Chester Su’a was the next great piece of hair to wear a Cougar uniform in the middle of the Washington State Cougar defense, there was no doubt about it. After coming out of Pearl City, Hawaii with that hair on fire, he was supposed to become a full-time three year starter at outside linebacker and help lead the charge in the resurgence of the Posse on the Palouse, fondly re-nicknamed the “Hair-Raid” defense. The term was adopted by some writers at CougCenter and WSUFootballBlog when players Su’a, Mizell, Horton and Kaufusi committed to come aboard in 2010/2011.
As we know now, C.J. Mizell and Sekope Kaufusi quickly fell out of grace and were even more quickly banished by Mike Leach, while Demante Horton and Su’a have fallen seemingly by the wayside of their respective position races. Thus, the original “Hair Raid Four” have long since lost their namesake. The Cougars are putting the pieces back together to make it a sticking moniker, but one of those new pieces has replaced the focus of this piece.
Chester was the 15th rated OLB coming out of high school and looked every bit the part in earning a starting spot over the last 4 games of his freshman season. He was a young kid with little expectation thrust onto him, but everybody knew he had a whole lot of talent. Still, all the attention was on the other two guys who seemed to relish media attention more than he did. So he sat in the box and just ran to the ball, generally unnoticed and free to make plays off of the butt of Travis Long, who accumulated a lot of attention from offensive coordinators and linemen.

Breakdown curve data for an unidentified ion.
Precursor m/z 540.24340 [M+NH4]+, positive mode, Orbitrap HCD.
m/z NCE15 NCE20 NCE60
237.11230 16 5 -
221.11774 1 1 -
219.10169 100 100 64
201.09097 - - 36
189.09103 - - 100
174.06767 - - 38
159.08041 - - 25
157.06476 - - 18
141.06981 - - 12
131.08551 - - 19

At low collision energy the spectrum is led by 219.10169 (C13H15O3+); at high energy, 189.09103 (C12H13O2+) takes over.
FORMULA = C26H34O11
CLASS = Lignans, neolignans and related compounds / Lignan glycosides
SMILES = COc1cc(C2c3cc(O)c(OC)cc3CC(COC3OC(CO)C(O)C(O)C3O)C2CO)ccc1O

But in his sophomore year he seemed to falter under the pressure of a lot of change. Where Su’a used to fly around the field, he was now thinking about every step, trying to be too perfect. Where he used to have a free outside shoulder on the hip of Long and matched up against a TE or RB, he now was facing trap blocks and pulling guards as offenses tried to stay away from wherever Travis lined up. He was swallowed up pretty easily more often than not and just wasn’t making an impact.
His effort and understanding of the new 3-4 scheme was eventually out-shined by some even longer locks belonging to the JC transfer Justin Sagote, who brought a missing energy into the WSU defense. Sagote was a spark-plug, attacking the line of scrimmage with reckless abandon and getting sideline to sideline to make plays, even if he was wrong.
In short, Su’a’s confidence has been shot and now the coaches are imploring him to step up his game, but from the three-deep position. CougFan has recently reported in this piece that Tana Pritchard is healthy for the first time in forever and has supplanted the struggling junior to-be in the two-deeps. While Su’a has had an ailing back, it’s been pointed out to him that he is simply getting out-worked and needs to seek his inner Chester in order to earn back playing time.
He’s certainly good enough athletically to make a huge impact on this defense. Also, he has the hair for it. But it’s all about showing some heart now.